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= &n= bsp; &nbs= p; = &n= bsp; ENTRY ORDER
= &n= bsp; &nbs= p; SUPREME COURT DOCKET NO. 2004-442
= &n= bsp; &nbs= p; = &n= bsp; MAY TERM, 2005
Eugene F. Ladd &n= bsp; &nbs= p; = &n= bsp; &nbs= p; } = APPEALED FROM:
v. = &n= bsp; &nbs= p; = &n= bsp; } = Chittenden Superior Court
John Gorczyk &nbs= p; = &n= bsp; &nbs= p; = }
} DOCKET NO= . S1510-02 CnC
Trial Judge: Matthew= I. Katz
= ; &= nbsp; &nb= sp; In the above-entitled cause, the Clerk will enter:
Eugene Ladd, an inmate committed to the custody of the Commissioner of Correction= s, filed a Vermont Rule of Civil Procedure 75 complaint challenging his classification for participation in a community reintegration program. The superior court granted summar= y judgment in favor of the Commissioner. Ladd contends the court erred in determining that the classification was within= the Commissioner’s statutory authority.= We affirm.
Ladd is currently incarcerated for several convictions, including grossly negli= gent operation of a motor vehicle with serious bodily injury resulting, in violation of 23 V.S.A. § 1091(b). The Department of Corrections operates an offender reintegration program, unde= r 28 V.S.A. § 721, in which an inmate’s participation may be limited= if the inmate was convicted of a “listed crime.” Id. § 722(2). Listed crimes are defined by stat= ute, and include—as originally set forth by the Legislature—“careless or negligent operation resulting in seri= ous bodily injury or death as defined in section 1091(c) or (d) = of Title 23.” 1999, No. 4, § 1 (codified at 13 V.S.A. § 5301(7)(X)) (emphasis added). Ladd’s complaint alleged th= at he was improperly classified as having been convicted of a listed crime, beca= use the crime for which he was convicted is set forth in 23 V.S.A. § 1091= (b), which defines the substantive offense of grossly negligent operation. Subsection (c), in contrast, mere= ly states that “the provisions of [§ 1091] do not limit or restric= t the prosecution for manslaughter,” while subsection (d) provides for a $= 50 surcharge for persons “convicted of violating subsection (b).”= The trial court rejected LaddR= 17;s argument, concluding that the Legislature had inadvertently referred to th= e wrong section, and that it made no sense to adopt a “literalist approach t= hat would nullify the section entirely.”
We agree with the trial court’s conclusion. The fundamental purpose of statut= ory construction is to determine and give effect to the intent of the Legislat= ure, and in so doing we look principally to the plain language of the statute.<= span style=3D'mso-spacerun:yes'> In re Huntley, 2004 VT 115, ¶ 6, 865 A.2d 1123. How= ever, when the plain language of the statute would render it meaningless or ineffective, we are not required to apply a literal construction. See Burr & Burton Seminary= v. Town of Manchester, 172 Vt. 433, 436 (2001) (“[W]hen the plain meaning of the statute contradicts the intent of the Legislature, we are n= ot confined to a literal interpretation of the statutory language.”); <= u>State v. Baldwin, 140 Vt. 501, 511 (1981) (explaining that in construing sta= tute, court is not “confined to a literal interpretation of the statutory language” that would render statute “meaningless” or “ineffective”). = Indeed, we have held that this Court “may correct a statute whose language d= oes not promote the intent of the Legislature due to clerical error in transcription, writing, or redrafting.” In re C.S., 158 Vt. 339, 3= 43 (1992).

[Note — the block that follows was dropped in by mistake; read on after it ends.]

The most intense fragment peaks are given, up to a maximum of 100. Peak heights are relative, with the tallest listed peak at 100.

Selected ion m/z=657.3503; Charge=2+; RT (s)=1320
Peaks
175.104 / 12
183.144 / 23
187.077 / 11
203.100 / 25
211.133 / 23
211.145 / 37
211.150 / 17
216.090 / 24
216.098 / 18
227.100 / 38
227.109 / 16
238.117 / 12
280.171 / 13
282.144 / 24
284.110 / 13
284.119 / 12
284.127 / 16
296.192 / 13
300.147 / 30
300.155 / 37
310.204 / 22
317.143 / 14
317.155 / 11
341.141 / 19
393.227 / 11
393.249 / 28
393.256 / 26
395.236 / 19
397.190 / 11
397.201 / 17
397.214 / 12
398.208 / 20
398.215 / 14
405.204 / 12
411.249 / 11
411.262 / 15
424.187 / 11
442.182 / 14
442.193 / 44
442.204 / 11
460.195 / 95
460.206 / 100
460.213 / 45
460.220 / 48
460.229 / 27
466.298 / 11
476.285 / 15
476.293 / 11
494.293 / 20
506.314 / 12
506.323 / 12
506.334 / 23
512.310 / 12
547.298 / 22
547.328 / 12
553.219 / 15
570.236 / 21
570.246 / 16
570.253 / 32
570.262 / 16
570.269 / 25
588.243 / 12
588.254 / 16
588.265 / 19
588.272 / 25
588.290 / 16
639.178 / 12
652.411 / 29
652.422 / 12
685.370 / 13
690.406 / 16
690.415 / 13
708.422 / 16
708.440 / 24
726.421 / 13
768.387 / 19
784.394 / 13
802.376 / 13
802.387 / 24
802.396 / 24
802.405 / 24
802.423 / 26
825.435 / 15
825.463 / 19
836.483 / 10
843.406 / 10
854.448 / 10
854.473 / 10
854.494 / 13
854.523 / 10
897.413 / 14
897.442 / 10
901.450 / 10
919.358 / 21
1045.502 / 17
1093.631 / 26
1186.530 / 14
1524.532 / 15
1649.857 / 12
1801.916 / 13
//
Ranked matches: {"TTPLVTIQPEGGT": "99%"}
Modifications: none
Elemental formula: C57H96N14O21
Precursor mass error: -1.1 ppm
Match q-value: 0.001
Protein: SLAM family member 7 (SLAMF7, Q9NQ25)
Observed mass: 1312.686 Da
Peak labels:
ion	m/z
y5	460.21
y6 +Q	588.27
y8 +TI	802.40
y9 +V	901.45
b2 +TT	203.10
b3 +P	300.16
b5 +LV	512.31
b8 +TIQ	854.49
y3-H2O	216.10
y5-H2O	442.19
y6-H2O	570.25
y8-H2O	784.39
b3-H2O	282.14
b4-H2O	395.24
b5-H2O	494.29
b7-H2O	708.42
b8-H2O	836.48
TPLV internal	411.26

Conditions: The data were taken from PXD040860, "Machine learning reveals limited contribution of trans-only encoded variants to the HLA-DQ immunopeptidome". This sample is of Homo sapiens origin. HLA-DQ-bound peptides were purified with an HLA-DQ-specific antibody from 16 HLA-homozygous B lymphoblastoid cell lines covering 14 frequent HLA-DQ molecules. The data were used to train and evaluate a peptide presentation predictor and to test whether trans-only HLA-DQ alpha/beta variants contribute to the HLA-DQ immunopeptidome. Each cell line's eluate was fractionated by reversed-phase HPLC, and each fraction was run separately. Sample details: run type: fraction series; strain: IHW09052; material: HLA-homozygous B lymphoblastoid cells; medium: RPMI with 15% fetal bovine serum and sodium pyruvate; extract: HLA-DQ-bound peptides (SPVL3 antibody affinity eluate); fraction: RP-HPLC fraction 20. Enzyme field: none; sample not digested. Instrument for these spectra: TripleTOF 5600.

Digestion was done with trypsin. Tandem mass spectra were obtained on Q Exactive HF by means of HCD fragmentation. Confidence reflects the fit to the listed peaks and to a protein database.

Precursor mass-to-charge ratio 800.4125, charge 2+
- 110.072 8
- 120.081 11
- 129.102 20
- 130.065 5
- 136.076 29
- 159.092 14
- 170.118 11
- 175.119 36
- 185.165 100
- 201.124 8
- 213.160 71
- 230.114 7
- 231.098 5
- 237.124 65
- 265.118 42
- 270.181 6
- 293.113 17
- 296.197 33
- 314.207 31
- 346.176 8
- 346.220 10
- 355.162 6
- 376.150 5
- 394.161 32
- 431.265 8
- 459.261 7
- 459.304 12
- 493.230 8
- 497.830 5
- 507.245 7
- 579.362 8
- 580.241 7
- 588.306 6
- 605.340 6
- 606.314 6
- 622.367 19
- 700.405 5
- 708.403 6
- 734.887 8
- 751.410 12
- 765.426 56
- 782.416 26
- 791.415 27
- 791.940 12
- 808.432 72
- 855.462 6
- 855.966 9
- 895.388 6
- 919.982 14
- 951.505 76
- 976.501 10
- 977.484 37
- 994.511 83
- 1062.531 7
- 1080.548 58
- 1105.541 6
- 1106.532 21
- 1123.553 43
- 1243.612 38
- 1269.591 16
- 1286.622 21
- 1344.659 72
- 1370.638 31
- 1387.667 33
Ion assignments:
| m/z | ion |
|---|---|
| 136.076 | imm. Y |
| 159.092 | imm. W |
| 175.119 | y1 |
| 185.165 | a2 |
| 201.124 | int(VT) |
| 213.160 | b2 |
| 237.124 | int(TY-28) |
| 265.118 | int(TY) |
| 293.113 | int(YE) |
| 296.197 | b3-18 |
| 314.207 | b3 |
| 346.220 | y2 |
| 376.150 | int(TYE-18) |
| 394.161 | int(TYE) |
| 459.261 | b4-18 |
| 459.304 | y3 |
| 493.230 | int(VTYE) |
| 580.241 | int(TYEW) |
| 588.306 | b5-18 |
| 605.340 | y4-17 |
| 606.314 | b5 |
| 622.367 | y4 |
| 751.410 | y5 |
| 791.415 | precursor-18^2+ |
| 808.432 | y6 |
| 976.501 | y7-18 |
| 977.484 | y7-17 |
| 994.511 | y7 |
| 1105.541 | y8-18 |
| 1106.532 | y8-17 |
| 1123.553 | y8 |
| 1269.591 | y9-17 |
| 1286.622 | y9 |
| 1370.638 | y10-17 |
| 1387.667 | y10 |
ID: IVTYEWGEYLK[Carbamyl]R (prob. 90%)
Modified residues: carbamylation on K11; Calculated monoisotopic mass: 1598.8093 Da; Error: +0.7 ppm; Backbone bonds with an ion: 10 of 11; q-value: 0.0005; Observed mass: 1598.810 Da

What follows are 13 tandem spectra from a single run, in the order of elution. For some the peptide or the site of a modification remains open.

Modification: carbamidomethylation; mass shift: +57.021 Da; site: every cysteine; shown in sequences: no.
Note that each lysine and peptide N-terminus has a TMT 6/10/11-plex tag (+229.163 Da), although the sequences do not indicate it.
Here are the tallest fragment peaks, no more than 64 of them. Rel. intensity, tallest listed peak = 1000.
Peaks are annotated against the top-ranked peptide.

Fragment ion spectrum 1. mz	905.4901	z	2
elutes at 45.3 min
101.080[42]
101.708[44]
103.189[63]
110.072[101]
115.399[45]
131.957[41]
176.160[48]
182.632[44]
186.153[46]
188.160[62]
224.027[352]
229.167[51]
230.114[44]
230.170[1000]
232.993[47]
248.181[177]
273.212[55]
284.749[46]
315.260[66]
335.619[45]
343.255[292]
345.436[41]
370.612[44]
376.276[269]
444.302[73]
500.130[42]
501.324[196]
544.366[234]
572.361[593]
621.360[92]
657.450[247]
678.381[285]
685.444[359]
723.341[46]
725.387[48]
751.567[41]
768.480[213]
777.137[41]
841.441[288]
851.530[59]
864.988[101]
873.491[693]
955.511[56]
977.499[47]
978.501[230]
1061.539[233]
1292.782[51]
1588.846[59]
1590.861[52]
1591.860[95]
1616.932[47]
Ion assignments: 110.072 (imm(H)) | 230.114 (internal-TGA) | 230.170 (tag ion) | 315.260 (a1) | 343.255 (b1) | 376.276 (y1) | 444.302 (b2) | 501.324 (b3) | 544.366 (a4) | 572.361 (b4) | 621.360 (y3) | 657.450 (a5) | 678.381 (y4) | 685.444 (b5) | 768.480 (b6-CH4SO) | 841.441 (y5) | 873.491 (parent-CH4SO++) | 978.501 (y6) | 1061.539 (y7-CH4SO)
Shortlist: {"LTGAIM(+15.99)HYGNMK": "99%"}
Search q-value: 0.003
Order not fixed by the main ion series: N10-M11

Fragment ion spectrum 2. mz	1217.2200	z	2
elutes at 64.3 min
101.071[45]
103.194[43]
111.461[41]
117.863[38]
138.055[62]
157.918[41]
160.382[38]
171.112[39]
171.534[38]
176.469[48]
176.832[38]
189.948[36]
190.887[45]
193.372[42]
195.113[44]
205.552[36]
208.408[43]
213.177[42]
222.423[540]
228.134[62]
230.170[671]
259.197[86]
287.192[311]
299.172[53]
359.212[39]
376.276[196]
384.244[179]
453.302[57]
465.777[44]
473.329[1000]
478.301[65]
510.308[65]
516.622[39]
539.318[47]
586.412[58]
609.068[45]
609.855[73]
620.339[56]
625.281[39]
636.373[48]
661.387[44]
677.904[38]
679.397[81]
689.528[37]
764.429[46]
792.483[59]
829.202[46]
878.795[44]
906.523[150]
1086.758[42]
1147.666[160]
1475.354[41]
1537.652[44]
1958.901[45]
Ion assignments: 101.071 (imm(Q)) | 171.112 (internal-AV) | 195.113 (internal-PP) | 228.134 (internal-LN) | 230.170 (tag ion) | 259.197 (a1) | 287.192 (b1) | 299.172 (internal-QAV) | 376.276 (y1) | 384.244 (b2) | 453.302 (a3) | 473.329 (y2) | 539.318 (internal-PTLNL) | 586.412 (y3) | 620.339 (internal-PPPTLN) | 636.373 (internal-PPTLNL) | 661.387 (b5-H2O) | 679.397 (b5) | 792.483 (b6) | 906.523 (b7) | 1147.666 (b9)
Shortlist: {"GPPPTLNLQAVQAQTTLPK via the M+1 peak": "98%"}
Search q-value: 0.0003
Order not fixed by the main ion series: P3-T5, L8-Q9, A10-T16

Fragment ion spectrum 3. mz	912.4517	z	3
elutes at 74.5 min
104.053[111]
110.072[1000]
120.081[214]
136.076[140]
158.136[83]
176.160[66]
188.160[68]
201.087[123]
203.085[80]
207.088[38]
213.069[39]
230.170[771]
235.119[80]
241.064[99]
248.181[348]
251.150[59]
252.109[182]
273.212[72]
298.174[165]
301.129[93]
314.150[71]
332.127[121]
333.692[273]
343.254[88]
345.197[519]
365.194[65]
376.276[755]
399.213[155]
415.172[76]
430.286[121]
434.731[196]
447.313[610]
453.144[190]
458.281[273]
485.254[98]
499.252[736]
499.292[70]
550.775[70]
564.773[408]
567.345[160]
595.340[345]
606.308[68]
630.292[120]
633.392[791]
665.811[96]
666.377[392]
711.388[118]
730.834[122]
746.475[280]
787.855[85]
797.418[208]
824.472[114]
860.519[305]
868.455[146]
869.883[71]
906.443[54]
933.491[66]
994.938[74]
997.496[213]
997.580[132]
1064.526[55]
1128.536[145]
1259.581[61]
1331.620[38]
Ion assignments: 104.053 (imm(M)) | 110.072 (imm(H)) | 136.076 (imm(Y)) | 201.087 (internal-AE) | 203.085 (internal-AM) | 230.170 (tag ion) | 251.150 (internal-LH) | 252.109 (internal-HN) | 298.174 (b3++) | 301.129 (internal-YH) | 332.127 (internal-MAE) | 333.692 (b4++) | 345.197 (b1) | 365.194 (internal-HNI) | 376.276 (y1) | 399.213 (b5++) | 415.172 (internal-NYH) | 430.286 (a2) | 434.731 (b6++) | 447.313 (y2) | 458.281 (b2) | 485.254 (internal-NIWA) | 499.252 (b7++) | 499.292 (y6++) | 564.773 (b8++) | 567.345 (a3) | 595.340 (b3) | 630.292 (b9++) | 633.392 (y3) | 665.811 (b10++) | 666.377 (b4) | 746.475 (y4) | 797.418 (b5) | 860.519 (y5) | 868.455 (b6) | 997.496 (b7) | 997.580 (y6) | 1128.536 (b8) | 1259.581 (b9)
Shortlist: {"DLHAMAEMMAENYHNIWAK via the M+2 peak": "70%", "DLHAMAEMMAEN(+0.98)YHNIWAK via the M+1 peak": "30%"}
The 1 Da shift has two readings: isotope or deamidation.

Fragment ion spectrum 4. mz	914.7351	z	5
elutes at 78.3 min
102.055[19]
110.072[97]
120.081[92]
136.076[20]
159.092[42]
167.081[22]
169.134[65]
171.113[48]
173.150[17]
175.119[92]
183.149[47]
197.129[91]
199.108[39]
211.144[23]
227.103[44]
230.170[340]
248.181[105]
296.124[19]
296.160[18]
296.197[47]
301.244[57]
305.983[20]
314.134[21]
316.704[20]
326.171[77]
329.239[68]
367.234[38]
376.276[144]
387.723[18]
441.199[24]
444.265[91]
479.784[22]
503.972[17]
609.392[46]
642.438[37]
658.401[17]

Such an error was plainly the case here. The Legislature obviously intended to include grossly negligent operation of a motor vehicle with serious bodily injury resulting as a statutorily “listed crime,” and mistakenly referred to the wro= ng subsection. This is readily apparent from the fact that the Legislative Council has recently changed t= he provision in the statutory Cumulative Supplement to refer to 23 V.S.A. &se= ct; 1091(b). Although it may not “alter the sense, meaning or effect of any act of the general assembly,” the Legislative Council—in preparing an act for codification in the Vermont Statutes Annotated—may, among other thin= gs, “correct manifest typographical and grammatical errors.” 2 V.S.A. § 424, 424(8). Although Ladd notes that the Legi= slature has previously amended the statute without changing the reference to subsections (c) and (d) of 23 V.S.A. § 1091, this does not, in our vi= ew, demonstrate an intent to refer to a provision that would otherwise render = the statute meaningless and ineffectual. See Baldwin, 140 Vt. at 511 (n= oting that we avoid constructions that would render statute meaningless or ineffective).
trial court’s construction of the statute as including Ladd’s
conviction among the “listed crimes” was therefore correct.
Affirmed.  = ;
BY THE COURT:
Paul L. Reiber, Chief Justice
John A. Dooley, Associate Justice
Denise R. Johnson, Associate Justice